MYROLE RTM1- Featured GrASS on 25 Jan 2011, 330pm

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Dear Friends,

We here at GrASS need your help to help us gather the below mentioned items to help us raise funds for our shelter and other independent pet rescuers.

The items are:

Scrap Paper
Old Newspapers
Old Magazines
Unwanted uncooked/raw Acidic Fruits ( Oranges, pineapples, lime,lemons)
Unwanted uncooked/raw fruits
Unwanted uncooked/raw Vegetables
Brown Sugar
Rice Bran
Red Earth
Glass Jars/Plastic containers with lids
Cardboard boxes (any other cardboard materials)
Aluminium Cans
Expired Food Products

For more ways on how or what items you can donate to help please visit HERE

Sunday, July 5, 2009

Article: Incentives to go green

Sunday July 5, 2009


Shops find ways to help customers switch to reusable bags.

ACCORDING to the United States Environmental Protection Agency, up to one trillion plastic bags are distributed worldwide every year, but less than 1% is recycled. Most get dumped in landfills or find their way into drains and sewage pipes, and end up in the ocean.

The United Nations Environmental Program estimates that there are 46,000 pieces of floating plastic for every square mile of ocean. A British Antarctic survey has found plastic bags floating as far south as the Falkland Islands, and up north in the Arctic Circle near Spitsbergen. In some areas in the North Pacific, the amount of plastic outweighs plankton by a ratio of six to 10.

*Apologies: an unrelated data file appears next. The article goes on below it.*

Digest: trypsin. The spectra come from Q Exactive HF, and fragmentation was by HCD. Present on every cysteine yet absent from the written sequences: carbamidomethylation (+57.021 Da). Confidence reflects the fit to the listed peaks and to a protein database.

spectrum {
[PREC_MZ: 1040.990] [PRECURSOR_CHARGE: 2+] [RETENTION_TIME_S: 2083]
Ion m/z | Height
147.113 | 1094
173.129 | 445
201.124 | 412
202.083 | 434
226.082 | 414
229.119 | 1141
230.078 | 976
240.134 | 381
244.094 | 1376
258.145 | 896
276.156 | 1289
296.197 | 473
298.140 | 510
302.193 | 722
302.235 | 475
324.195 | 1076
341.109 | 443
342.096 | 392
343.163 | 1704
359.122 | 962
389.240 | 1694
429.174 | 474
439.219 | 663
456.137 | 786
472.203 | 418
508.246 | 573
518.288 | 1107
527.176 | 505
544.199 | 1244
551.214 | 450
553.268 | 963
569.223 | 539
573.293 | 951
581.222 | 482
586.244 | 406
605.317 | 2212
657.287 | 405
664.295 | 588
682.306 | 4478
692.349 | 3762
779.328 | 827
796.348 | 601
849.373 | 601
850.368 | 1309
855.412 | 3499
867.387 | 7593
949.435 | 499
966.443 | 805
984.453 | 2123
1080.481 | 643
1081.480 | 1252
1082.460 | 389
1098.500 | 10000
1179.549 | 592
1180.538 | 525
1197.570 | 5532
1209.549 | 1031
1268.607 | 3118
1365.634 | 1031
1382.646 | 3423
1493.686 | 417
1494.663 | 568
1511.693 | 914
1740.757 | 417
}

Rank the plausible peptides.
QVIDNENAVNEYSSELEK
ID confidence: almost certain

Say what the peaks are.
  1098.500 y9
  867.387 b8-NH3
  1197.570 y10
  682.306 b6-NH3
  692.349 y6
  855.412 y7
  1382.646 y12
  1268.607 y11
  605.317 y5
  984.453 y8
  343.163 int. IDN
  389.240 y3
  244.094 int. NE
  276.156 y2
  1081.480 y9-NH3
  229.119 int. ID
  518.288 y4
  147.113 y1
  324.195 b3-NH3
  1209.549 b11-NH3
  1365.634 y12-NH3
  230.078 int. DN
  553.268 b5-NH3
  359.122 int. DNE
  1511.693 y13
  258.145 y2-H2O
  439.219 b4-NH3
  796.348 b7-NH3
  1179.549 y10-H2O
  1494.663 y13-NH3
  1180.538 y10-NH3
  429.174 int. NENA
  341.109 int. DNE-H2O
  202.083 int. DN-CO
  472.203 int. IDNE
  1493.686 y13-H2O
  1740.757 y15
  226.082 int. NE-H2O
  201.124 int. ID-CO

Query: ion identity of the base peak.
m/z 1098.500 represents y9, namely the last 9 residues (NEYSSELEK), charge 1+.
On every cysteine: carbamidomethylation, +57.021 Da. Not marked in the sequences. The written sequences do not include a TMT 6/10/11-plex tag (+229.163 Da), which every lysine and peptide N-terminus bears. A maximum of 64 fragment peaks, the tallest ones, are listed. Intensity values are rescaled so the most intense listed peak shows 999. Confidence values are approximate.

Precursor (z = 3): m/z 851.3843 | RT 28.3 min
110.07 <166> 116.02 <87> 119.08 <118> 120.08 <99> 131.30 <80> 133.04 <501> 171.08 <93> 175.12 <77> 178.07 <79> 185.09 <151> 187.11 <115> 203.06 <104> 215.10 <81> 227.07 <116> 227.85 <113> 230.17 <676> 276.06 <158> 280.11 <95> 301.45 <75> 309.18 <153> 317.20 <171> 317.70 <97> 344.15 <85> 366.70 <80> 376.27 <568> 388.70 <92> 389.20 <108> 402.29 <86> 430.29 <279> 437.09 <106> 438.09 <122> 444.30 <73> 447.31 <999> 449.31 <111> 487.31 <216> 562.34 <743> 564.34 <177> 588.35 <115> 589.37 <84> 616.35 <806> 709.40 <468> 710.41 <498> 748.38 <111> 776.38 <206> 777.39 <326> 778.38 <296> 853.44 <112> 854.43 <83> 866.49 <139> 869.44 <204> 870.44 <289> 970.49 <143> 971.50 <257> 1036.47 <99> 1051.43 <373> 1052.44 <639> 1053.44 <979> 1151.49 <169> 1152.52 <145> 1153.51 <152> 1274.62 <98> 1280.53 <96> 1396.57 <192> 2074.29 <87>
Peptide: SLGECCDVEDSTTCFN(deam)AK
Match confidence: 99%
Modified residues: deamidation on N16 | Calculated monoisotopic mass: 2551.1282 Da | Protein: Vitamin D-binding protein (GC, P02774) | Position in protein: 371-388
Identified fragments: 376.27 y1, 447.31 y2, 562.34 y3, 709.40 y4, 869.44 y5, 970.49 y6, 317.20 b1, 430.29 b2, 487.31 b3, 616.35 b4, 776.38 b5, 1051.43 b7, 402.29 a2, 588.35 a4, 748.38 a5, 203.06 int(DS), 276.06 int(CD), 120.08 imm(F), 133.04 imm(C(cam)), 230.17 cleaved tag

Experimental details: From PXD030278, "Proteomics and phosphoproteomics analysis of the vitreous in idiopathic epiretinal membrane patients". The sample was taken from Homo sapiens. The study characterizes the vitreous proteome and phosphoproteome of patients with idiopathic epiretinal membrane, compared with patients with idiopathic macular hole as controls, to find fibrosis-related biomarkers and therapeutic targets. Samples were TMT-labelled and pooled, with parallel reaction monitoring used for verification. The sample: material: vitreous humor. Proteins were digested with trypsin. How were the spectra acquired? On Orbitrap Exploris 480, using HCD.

With increasing awareness of the threat plastic bags pose to the environment, more people are jumping on the bandwagon to reduce usage.

Ee-Lyn Tan uses reusable bags whenever she goes grocery shopping.

Still, plastic bags are cheap and convenient; they are light and sturdy, and storage is a breeze. What viable alternative is there for such an accessible commodity?

Some people are convinced that reusable bags are the answer.

"The manufacture of plastic bags utilises a lot of energy and releases carbon emissions. Every time I use a bag, I am effectively responsible for that," says 28-year-old environmental consultant Natasha Manan.

Finding the green bags sold in supermarkets too flimsy, she uses a sturdy cotton bag for shopping.

"I carry a cotton bag in my backpack all the time. It's just too convenient to use the free plastic bags given out at the till. So awareness has to be raised. Do what Ireland did – ban plastic bags and charge for them," Natasha suggests.

In Malaysia, Ikea has started charging customers 20 sen for one plastic bag. While some are sceptical that this will work, communications officer Ee-Lyn Tan, 24, begs to differ.

"You've got to hit them where it hurts. For many people, it's money.

"You can't force people to switch overnight. In the end, it's about self-realisation: they must want to switch to reusable bags because they want to help the environment."

First introduced to reusable bags when she was studying abroad, Tan now has them in all sizes and fabrics. She takes them with her everywhere, even when travelling.

Bangsar Village special projects manager Lee Joo Khim says to encourage people to reduce plastic bag usage, it is important to advocate reusable bags as an alternative.

"I believe we were the first to introduce green bags in Kuala Lumpur back in 2005. To, date we have sold tens of thousands of them at our supermarket, Village Grocer, and we continue to order them to keep up with existing demand," she says, crediting owner Ong Kim Too for introducing the idea.